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Commentary: January 2024

January 25, 2024

The forecasts for ‘Recession’ or ‘No Recession’ continue to be mixed.

As you know by now, Santa Claus came early to the markets in 2023. Until November, if you took Apple (AAPL), Amazon (AMZN), Microsoft (MSFT), Nvidia (NVDA), Tesla (TSLA), Google (GOOG), and Meta/Facebook (META) out of the S&P 500, the remaining 493 stocks had averaged out to below even for the year.

The S&P was up around 15% in the last eight weeks of the year as the rally broadened out. This was fueled by a combination of better-than-expected economic strength and lower interest rates.

In my opinion, the direction of inflation going forward will be a significant influence on the stock and bond markets. The following are some reasons to be encouraged on that front.

  • June 2022: [CPI] 9.1%; [Food] 10.4%; [Energy] 41.6%; [All Others] 5.9%.
  • November 2023: [CPI] 3.1%; [Food] 2.9%; [Energy] -5.4%; [All Others] 4.0%.
  • The outlook for food and energy prices is downward.
  • Job openings are declining while the number of people working is increasing. This is dis-inflationary. If not clear to you, don’t worry. It took me a while to understand it.

Bottom line: We could be heading into a “Goldilocks” environment with reasonable growth and low inflation, which would be good for both stocks and bonds.

Historically speaking, it's important to note that presidential election years have been the weakest for the stock market. Speaking of the election this year, I think regardless of how things evolve, they will undoubtedly contribute to market volatility. (I am rather surprised that the market forecasts I’ve been inundated by lately don’t point this out.)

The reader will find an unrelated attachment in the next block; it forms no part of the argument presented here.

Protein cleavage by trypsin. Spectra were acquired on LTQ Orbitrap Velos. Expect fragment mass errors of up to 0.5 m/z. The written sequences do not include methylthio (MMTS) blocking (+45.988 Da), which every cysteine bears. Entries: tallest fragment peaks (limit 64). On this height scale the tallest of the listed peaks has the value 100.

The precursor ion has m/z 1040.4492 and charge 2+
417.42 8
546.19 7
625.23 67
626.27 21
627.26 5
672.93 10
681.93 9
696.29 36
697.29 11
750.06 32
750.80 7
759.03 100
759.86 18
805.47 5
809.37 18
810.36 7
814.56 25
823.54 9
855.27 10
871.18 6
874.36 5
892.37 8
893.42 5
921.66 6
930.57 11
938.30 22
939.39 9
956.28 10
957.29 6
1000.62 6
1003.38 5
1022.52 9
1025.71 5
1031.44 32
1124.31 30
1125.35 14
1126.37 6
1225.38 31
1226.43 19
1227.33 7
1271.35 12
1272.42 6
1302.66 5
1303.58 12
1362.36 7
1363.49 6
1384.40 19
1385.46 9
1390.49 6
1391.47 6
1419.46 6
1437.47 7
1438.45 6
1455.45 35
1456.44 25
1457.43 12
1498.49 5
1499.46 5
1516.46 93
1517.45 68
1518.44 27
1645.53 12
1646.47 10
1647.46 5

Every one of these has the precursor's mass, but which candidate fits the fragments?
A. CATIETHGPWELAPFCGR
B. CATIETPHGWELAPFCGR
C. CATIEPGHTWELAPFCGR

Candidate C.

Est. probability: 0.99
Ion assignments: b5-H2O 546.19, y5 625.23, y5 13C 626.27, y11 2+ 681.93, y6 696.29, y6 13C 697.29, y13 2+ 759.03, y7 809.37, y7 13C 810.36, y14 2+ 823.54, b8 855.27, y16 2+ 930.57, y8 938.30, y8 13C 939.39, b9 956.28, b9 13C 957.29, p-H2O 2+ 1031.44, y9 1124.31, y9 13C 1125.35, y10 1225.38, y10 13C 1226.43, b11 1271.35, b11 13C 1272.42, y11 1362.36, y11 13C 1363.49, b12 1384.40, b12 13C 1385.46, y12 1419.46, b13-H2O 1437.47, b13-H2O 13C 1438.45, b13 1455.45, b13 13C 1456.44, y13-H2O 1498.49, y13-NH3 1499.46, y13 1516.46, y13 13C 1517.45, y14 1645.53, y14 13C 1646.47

The Magnificent 7

 As mentioned, the appreciation of the S&P 500 in 2023 was exceptionally concentrated in what have been labeled the “Magnificent 7”. Ironically, I’ve heard nothing reflecting how those stocks performed in 2022. As you will note in the table below, ALL were down significantly in 2022 compared to 2021 (Figure 1).

Sure, 2023 was a “great year” for these stocks. But compared to just two years prior, three of the seven stocks were below their 2021 closing price. Tesla was down nearly 30%! Only Nvidia was up substantially, driven primarily by its dominance in AI-capable computer GPUs (graphics processing unit).

At the end of 2023, more than 70% of the stocks in the S&P 500 underperformed the index in 2023. When we zoom out further (Figure 2), we can see that one must look back two-and-a-half decades to find a year that remotely tickles this low level of outperforming stocks. Even 2020, the first year of the COVID pandemic was not this dramatic.

(If you really want to know how I feel about forecasts, check out my post on LinkedIn titled The Truth About Forecasts, and connect with me while you are at it.)

3 Topics I Find Interesting Right Now

  1. Existing housing supply could stay low for years. Listings are at a 40-year low. One of the main contributors is that borrowers are, for lack of better terms, “trapped” in their low-rate mortgages. 80% of current mortgages have interest rates of 4% or less. Moreover, 39% of homes have been paid off. This means that anyone who wants to move (that is, non-cash buyers) will finance at a substantially higher rate (though rates have trending downward from the decades-highs witnessed last fall).

  2. Residential Natural Gas prices are currently 16.65% below the prices seen this time last year ( This is good news for the winter.

  3. AI (artificial intelligence) will require a tremendous amount of energy. I’ve read multiple opinions that the electrical grid capacity is already below the expected demand. In addition to EVs, which suddenly do not seem to be as popular as expected, several places in the country have banned natural gas appliances in new construction.

25 Years In The Making

For 25 years, I have written a quarterly market newsletter for clients and prospects. I just so happen to stumble upon the one I wrote at the close of 1999, and I want to resurface it. 

Background: The markets declined substantially in Q3 of 1999 over the fear of computer-controlled systems may go off-the-rails when the year date switched from ’99 to ’00 in what was dubbed the "Y2K Bug."

Here's a refresher from the National Museum of American History from the Smithsonian Institute. 

Market Report: December 22, 1999